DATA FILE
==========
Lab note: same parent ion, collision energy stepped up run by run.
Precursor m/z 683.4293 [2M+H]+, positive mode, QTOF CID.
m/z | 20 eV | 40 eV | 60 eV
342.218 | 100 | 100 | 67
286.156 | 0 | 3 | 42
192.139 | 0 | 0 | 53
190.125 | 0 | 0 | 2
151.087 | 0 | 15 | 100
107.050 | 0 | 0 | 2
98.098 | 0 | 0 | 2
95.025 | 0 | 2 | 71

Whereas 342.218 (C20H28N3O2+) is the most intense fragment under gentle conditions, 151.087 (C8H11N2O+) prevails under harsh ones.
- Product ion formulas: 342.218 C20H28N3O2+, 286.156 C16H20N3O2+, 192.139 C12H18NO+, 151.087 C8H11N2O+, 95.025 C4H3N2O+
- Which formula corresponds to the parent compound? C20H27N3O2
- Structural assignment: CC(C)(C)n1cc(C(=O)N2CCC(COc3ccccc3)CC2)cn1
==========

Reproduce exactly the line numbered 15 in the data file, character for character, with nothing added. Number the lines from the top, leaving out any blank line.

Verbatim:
- Structural assignment: CC(C)(C)n1cc(C(=O)N2CCC(COc3ccccc3)CC2)cn1